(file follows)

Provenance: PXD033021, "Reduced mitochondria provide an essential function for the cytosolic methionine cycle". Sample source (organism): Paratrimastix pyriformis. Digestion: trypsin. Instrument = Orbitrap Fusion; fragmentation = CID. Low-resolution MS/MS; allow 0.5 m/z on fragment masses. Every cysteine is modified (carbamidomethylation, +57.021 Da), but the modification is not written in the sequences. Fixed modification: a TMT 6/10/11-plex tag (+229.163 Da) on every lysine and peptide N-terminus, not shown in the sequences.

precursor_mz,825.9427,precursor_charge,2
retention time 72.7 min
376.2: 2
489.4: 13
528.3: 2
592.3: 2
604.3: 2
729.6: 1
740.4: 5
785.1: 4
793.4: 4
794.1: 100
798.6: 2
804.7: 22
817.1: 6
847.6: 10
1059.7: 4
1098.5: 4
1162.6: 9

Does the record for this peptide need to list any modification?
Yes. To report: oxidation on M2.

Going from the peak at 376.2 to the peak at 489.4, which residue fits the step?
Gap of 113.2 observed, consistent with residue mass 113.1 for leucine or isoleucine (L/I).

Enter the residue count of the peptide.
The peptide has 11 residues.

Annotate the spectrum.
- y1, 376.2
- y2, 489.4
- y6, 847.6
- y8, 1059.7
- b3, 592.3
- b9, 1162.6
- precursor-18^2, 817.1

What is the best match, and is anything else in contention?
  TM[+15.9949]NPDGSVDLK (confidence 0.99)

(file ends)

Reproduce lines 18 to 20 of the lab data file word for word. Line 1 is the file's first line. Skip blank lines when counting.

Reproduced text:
1059.7: 4
1098.5: 4
1162.6: 9